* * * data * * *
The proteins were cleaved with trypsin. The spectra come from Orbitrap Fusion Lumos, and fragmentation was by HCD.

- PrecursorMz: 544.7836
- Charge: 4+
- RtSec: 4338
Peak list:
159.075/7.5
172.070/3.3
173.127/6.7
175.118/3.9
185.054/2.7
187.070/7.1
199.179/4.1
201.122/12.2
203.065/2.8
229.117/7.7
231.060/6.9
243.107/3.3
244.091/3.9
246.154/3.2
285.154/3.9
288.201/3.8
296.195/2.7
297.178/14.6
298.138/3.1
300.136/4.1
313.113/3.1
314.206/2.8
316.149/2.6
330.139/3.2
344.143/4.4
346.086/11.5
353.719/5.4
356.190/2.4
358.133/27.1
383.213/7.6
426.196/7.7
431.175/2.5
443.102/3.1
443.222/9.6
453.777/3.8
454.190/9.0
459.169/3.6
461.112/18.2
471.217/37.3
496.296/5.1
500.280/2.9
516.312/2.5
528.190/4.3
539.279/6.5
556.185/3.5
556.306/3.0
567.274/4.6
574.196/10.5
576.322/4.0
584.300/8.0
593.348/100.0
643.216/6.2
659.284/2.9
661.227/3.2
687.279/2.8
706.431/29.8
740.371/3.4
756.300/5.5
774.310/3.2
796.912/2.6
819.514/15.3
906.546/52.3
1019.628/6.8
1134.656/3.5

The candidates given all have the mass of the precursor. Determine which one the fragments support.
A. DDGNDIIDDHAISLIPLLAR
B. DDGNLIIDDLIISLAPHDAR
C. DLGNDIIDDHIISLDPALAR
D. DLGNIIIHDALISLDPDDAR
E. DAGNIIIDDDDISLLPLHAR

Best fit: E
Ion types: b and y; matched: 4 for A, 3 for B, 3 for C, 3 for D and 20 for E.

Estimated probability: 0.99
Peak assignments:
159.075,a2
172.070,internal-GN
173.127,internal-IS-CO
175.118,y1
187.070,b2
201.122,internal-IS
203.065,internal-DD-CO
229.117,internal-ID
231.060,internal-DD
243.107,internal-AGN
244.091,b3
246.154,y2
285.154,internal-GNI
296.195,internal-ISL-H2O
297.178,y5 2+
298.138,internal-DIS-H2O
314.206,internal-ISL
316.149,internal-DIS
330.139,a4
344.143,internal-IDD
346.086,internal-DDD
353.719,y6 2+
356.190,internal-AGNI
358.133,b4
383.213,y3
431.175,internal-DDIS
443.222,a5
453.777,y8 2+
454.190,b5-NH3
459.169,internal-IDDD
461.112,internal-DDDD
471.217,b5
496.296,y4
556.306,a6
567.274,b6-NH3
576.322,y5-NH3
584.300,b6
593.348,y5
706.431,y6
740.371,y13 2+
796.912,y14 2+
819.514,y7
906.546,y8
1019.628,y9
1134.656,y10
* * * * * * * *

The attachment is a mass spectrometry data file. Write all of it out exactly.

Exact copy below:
The proteins were cleaved with trypsin. The spectra come from Orbitrap Fusion Lumos, and fragmentation was by HCD.

- PrecursorMz: 544.7836
- Charge: 4+
- RtSec: 4338
Peak list:
159.075/7.5
172.070/3.3
173.127/6.7
175.118/3.9
185.054/2.7
187.070/7.1
199.179/4.1
201.122/12.2
203.065/2.8
229.117/7.7
231.060/6.9
243.107/3.3
244.091/3.9
246.154/3.2
285.154/3.9
288.201/3.8
296.195/2.7
297.178/14.6
298.138/3.1
300.136/4.1
313.113/3.1
314.206/2.8
316.149/2.6
330.139/3.2
344.143/4.4
346.086/11.5
353.719/5.4
356.190/2.4
358.133/27.1
383.213/7.6
426.196/7.7
431.175/2.5
443.102/3.1
443.222/9.6
453.777/3.8
454.190/9.0
459.169/3.6
461.112/18.2
471.217/37.3
496.296/5.1
500.280/2.9
516.312/2.5
528.190/4.3
539.279/6.5
556.185/3.5
556.306/3.0
567.274/4.6
574.196/10.5
576.322/4.0
584.300/8.0
593.348/100.0
643.216/6.2
659.284/2.9
661.227/3.2
687.279/2.8
706.431/29.8
740.371/3.4
756.300/5.5
774.310/3.2
796.912/2.6
819.514/15.3
906.546/52.3
1019.628/6.8
1134.656/3.5

The candidates given all have the mass of the precursor. Determine which one the fragments support.
A. DDGNDIIDDHAISLIPLLAR
B. DDGNLIIDDLIISLAPHDAR
C. DLGNDIIDDHIISLDPALAR
D. DLGNIIIHDALISLDPDDAR
E. DAGNIIIDDDDISLLPLHAR

Best fit: E
Ion types: b and y; matched: 4 for A, 3 for B, 3 for C, 3 for D and 20 for E.

Estimated probability: 0.99
Peak assignments:
159.075,a2
172.070,internal-GN
173.127,internal-IS-CO
175.118,y1
187.070,b2
201.122,internal-IS
203.065,internal-DD-CO
229.117,internal-ID
231.060,internal-DD
243.107,internal-AGN
244.091,b3
246.154,y2
285.154,internal-GNI
296.195,internal-ISL-H2O
297.178,y5 2+
298.138,internal-DIS-H2O
314.206,internal-ISL
316.149,internal-DIS
330.139,a4
344.143,internal-IDD
346.086,internal-DDD
353.719,y6 2+
356.190,internal-AGNI
358.133,b4
383.213,y3
431.175,internal-DDIS
443.222,a5
453.777,y8 2+
454.190,b5-NH3
459.169,internal-IDDD
461.112,internal-DDDD
471.217,b5
496.296,y4
556.306,a6
567.274,b6-NH3
576.322,y5-NH3
584.300,b6
593.348,y5
706.431,y6
740.371,y13 2+
796.912,y14 2+
819.514,y7
906.546,y8
1019.628,y9
1134.656,y10